Bars and other similar establishments have received the lions’ share of attention for their opposition to the closure orders. But a group of wineries and distilleries are formally joining that group of businesses actively lobbying the governor to lower the barriers to operation.
Wineries and distilleries get most of their foot traffic from tasting room customers, but those have been closed along with bars in the wake of Abbott’s late-June executive order.
The line drawn by the state is a ratio of sales being alcohol-based. Establishments that make 51 percent or more of their profits from alcohol sales are mandated to cease all operations other than to-go or delivery services.
This was slightly adjusted in that businesses could revise their classification had they changed their operations, shifting more of their model to increase the percentage of profits that came from non-alcohol related sales. For example, many businesses fired up their kitchens and made more than they had previously food available for customers.
But the main barrier to sustainable income is still in place: the closure of tasting rooms.
Patrick Whitehead, president of the Texas Wine and Grape Growers Association, said in a statement, “Tasting rooms are a significant source of income and marketing opportunities for Texas wineries and many wineries will not be able to survive a prolonged shutdown. The wine industry in Texas has a direct and indirect economic impact of close to $15 billion to the state of Texas every year, including over $1 billion paid in state and local taxes.”
According to the release, distilleries in Texas have lost 60 to 80 percent of their revenues. But this loss spans many different sectors of the industry. The Texas Craft Breweries Guild conducted a survey in late-July which found that one-third of breweries would close for good if the closure lasted three months. That total doubles after six months.
Roxanne Myers owns the Lost Oak Winery in Burleson and has been in the wine business for 13 years. She is one of the leading voices for the wineries’ coordinated political action committee (PAC) effort. The group launched “Save Texas Wineries” with a corresponding website.
Specifically, they are advocating that tasting rooms be freed up to operate as usual, with the necessary precautions.
Myers told The Texan that the Texas Alcoholic Beverage Commission (TABC) has been working with wineries and other manufacturers to tailor ways of operating that do not violate the governor’s order.
They’ve implemented programs like virtual wine tastings with their customers and are offering more food than previously. “We’re doing what we can but we’re not in the restaurant business,” she added.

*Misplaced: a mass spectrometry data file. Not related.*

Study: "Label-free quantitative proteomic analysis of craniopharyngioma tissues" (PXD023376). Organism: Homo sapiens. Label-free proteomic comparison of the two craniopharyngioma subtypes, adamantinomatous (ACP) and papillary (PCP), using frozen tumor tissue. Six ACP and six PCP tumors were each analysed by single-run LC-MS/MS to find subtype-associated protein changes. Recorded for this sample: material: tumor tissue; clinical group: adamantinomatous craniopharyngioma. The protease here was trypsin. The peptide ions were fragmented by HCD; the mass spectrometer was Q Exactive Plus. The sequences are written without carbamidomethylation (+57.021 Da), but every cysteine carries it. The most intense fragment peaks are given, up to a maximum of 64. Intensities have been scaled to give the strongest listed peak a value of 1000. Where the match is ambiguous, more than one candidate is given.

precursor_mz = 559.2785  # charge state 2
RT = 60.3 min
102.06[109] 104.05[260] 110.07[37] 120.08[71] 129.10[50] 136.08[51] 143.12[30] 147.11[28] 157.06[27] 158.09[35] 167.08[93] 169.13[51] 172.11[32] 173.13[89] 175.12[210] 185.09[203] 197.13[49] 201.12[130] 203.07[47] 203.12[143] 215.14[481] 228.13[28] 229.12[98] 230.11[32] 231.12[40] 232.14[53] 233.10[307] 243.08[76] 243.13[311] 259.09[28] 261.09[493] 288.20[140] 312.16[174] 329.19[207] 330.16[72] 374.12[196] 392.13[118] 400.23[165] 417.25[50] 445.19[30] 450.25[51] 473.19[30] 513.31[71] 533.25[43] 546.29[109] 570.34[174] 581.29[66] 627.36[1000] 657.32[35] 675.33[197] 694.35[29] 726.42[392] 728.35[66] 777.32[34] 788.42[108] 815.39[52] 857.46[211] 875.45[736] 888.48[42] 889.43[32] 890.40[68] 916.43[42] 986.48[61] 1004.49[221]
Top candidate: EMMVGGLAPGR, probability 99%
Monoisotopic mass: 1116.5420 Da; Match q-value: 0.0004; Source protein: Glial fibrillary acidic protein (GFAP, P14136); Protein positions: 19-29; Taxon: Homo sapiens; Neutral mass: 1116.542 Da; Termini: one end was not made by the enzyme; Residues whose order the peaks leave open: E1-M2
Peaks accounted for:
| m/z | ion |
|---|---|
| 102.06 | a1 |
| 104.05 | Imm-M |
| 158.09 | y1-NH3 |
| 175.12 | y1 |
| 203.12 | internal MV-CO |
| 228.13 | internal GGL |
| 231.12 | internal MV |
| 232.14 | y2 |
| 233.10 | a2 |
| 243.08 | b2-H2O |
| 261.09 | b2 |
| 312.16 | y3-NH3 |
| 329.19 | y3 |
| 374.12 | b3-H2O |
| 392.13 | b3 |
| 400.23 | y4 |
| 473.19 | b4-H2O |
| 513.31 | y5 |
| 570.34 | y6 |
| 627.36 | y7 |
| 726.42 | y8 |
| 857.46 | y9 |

The group is hoping to emphasize that due to the nature of their business, they are better suited to adhere to the social distancing requirements than others, such as bars. “Due to the spacing and outside spaces, wineries act much more like restaurants.”
And thus, Myers and other manufacturers wish to be treated more like restaurants in the eyes of the state. She also highlighted that wineries and the like operate during daytime hours and not primarily during the late nights that bars specialize in.
The PAC is meant to amplify that message. “The more people speaking our message, the better likelihood the governor will alleviate our concerns in the next executive order, whenever that comes.”
But with wineries especially, the reduced foot traffic has caused a ripple of repercussions to other businesses. Because the industry brings heavy tourist traffic, tour companies, hospitality businesses, and others are all feeling the effects. It also has cascaded to hit the farmers from which the wineries get their base product.
All that, notwithstanding, Myers said she remains optimistic that as soon as the pertinent restrictions are lifted, much of the pre-pandemic business will return because of what the industry offers: spacing, limited intermingling, and the outdoors.
Myers is hopeful that once school is underway and under control, the wineries’ concerns can be heard by the governor and his team.
Until then, much of their revenue is bottlenecked, leaving establishments anxiously awaiting the opportunity to get back to business as usual.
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Brad Johnson is a senior reporter for The Texan and an Ohio native who graduated from the University of Cincinnati in 2017. He is an avid sports fan who most enjoys watching his favorite teams continue their title drought throughout his cognizant lifetime. In his free time, you may find Brad quoting Monty Python productions and trying to calculate the airspeed velocity of an unladen swallow.